Today I’m developing a roll of Kodak Tri-X 400 shot at 6400 ISO.
I’ve been wanting to try this little experience for a while now. Some films are known for handling push processing very well and Kodak TX400 is one of them. Lots of photographers I know are even shooting by default at 1600 ISO but I wanted to push its limits 2 stops further.
For this little experimentation, I was accompanied by my trusted Leica M6 and a recently acquired Voigtlander 35mm Nokton f1.4 and shot the roll between Nice and Paris in different lighting situation.
To process the roll, I used the ILFORD DD-X developer and followed the instructions found on the Massive Dev Chart.
Let me break down for you all the steps I took and then we’ll look at the results:
Step 1 – Prepare the developer
If you are using the Ilford DD-X, like I did, your developing solution must be diluted for 1 + 4. This means that you will need 60ml of DD-X for 240ml of water.
In total, you will get 300ml of solution, which is the minimum for developing a roll of 35mm film using a Patterson tank.
Step 2 – Time and agitation
Set your timer for 25 minutes, start with one minute of agitation at the beginning and 4 inversions every minute. I’ve always followed this sequence of agitation and it gave me good results so far.
Don’t forget to tap the tank a few times after every agitation to remove the air bubbles from the film surface.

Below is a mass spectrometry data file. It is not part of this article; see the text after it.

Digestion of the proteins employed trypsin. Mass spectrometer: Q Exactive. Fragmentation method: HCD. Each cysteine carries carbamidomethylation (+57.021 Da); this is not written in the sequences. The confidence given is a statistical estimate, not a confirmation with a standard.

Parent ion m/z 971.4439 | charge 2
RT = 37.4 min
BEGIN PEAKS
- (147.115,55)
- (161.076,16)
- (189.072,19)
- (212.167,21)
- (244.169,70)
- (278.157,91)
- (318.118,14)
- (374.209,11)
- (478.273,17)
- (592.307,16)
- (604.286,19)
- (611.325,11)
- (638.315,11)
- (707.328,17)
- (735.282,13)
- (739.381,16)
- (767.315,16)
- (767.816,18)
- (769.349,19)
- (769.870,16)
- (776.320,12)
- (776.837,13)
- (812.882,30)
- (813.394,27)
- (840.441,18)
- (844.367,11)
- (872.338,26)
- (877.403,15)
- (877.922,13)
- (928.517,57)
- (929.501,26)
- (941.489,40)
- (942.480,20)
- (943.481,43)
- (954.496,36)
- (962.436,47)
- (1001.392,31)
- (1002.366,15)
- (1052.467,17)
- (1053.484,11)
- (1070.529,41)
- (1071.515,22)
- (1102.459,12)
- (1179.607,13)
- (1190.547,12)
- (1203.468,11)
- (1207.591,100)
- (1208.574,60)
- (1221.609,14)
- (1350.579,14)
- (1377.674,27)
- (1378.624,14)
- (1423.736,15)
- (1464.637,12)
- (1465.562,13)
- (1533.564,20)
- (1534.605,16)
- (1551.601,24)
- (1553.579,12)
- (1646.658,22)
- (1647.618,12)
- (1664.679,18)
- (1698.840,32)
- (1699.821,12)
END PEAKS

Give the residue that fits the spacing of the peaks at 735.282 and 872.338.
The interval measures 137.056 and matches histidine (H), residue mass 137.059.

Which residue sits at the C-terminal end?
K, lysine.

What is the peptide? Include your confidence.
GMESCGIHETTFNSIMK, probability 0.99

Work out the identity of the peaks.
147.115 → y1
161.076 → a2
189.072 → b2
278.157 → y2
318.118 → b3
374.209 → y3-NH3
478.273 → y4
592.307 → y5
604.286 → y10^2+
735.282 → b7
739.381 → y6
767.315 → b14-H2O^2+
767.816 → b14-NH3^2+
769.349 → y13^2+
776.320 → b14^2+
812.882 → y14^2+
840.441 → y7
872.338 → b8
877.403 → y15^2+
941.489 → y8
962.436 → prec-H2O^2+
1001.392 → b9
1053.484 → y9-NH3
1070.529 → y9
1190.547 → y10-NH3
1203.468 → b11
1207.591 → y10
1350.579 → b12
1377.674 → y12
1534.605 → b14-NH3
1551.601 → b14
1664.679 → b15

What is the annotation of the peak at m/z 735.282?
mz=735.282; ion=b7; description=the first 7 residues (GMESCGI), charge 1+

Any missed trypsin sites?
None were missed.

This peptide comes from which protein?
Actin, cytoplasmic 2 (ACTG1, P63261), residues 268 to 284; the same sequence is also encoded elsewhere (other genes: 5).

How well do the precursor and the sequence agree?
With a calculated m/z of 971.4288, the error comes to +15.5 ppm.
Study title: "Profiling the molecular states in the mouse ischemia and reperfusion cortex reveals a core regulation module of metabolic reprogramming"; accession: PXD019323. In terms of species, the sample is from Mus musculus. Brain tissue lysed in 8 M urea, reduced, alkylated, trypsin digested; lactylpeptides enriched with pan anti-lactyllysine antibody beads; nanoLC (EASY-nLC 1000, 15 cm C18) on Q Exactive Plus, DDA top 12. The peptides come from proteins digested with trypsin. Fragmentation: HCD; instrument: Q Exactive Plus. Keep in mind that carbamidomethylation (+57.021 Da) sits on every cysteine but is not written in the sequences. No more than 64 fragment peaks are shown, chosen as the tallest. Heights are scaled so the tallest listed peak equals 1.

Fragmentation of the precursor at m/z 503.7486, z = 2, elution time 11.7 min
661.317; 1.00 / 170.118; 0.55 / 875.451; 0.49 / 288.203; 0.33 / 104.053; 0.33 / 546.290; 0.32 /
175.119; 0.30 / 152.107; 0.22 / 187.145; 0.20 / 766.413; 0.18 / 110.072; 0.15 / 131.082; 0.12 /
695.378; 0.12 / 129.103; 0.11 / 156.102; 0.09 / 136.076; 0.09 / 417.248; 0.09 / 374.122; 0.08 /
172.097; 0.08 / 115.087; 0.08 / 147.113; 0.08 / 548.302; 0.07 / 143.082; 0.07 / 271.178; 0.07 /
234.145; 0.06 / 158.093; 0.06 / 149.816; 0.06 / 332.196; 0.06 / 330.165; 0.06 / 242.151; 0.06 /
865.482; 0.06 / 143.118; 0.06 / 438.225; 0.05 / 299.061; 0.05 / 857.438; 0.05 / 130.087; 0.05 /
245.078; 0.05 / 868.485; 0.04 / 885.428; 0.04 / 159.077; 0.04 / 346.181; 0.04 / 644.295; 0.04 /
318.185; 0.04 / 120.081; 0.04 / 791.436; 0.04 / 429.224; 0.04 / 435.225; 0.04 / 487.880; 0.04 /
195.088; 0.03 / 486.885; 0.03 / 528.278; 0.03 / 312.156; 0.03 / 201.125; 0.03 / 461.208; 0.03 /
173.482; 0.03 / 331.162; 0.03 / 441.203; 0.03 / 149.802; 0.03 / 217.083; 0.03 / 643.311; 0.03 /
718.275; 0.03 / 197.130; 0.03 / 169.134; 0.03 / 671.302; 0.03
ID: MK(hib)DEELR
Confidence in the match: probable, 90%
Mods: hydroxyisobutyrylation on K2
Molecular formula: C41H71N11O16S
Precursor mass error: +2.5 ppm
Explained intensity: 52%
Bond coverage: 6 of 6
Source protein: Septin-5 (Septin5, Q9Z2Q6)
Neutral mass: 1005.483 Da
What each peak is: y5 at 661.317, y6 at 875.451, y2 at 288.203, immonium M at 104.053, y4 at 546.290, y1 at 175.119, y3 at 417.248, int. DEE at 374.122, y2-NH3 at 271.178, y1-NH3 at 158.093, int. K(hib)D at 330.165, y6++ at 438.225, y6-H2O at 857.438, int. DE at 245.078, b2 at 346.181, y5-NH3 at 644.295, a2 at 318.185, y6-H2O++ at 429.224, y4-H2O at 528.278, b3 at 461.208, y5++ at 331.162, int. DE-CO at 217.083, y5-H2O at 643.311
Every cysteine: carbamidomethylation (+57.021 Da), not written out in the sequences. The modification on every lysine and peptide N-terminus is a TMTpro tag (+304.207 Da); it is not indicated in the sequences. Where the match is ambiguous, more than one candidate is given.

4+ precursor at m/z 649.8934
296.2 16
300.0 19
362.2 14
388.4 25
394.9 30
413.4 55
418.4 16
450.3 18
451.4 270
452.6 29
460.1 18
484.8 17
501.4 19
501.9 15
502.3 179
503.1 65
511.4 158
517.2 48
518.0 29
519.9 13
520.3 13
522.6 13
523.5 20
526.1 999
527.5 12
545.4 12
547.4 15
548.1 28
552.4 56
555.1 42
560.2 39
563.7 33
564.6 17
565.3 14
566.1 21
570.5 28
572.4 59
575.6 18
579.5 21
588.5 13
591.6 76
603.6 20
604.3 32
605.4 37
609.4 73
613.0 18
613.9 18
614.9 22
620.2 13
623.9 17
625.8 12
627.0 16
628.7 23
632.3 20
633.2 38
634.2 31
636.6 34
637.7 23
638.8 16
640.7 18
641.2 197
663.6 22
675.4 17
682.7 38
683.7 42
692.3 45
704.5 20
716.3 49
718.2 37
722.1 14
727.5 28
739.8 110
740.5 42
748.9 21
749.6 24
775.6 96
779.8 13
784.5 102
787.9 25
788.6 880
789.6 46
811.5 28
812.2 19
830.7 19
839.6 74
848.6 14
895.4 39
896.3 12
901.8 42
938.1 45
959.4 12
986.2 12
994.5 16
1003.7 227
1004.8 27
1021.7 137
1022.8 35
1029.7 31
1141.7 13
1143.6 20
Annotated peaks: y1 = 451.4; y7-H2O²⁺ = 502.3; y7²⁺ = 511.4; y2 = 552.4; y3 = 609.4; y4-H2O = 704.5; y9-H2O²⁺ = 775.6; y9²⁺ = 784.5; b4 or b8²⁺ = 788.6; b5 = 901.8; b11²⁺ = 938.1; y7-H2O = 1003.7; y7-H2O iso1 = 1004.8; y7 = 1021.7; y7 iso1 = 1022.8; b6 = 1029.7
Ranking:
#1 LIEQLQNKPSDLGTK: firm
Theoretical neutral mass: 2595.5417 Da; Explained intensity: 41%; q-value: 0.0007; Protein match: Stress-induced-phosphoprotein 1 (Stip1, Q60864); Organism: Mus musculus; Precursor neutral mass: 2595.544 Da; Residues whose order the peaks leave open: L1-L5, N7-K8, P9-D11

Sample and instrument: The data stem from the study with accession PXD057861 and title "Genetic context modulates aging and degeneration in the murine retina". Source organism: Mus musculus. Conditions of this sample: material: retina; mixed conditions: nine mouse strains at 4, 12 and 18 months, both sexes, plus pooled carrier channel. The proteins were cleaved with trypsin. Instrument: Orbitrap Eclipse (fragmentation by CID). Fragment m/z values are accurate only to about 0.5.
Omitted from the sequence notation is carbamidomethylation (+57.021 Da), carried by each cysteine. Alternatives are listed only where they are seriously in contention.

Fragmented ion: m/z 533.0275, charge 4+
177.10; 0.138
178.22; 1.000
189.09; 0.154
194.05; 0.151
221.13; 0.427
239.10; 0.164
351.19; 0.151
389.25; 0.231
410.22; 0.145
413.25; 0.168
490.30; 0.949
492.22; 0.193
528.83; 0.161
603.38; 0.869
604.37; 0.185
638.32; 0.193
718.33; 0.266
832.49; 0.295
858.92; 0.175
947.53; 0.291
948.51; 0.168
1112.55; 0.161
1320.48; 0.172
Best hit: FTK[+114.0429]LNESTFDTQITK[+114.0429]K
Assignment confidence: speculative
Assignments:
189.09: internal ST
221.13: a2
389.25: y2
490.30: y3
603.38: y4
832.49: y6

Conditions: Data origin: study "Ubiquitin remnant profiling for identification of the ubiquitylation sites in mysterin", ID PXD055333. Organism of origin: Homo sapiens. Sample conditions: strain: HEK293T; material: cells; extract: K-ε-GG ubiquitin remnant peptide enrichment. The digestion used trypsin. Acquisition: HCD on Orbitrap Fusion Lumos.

Step 3 – Stop, fix, wash and wetting agent
From here there nothing much to say about. It’s the classic sequence of Stop Bath, 3 minutes Fix, a good wash with clean water and the optional (but highly recommended) Wetting Agent that will help to avoid marks on the film surface while drying. The Kodak Photo-Flo is one of the most popular one.
Now let’s look at some examples of Kodak Tri-X 400 Pushed to 6400
I hope you enjoyed this little experimentation. You’ll make you’re own opinion of the results but I think we have push this poor Kodak TX a little too far. Picture still look good to me but we have a lost a lot of shadow details along the way. Let me know what you think in the comment and if you had better results with other developers, I’d love to hear about it!
About the Author
Vincent Moschetti is a photographer from France. He has been into photography since 2013 and worked exclusively with digital equipment until recently. While looking for new ways to challenge himself, he got hooked by the beauty of shooting with film cameras. From this discovery, he has decided to sell all his digital cameras and get committed to analog photography for at least one year.
You can follow Vincent on his website and Instagram or like his Facebook page. This article was also published here and shared with permission.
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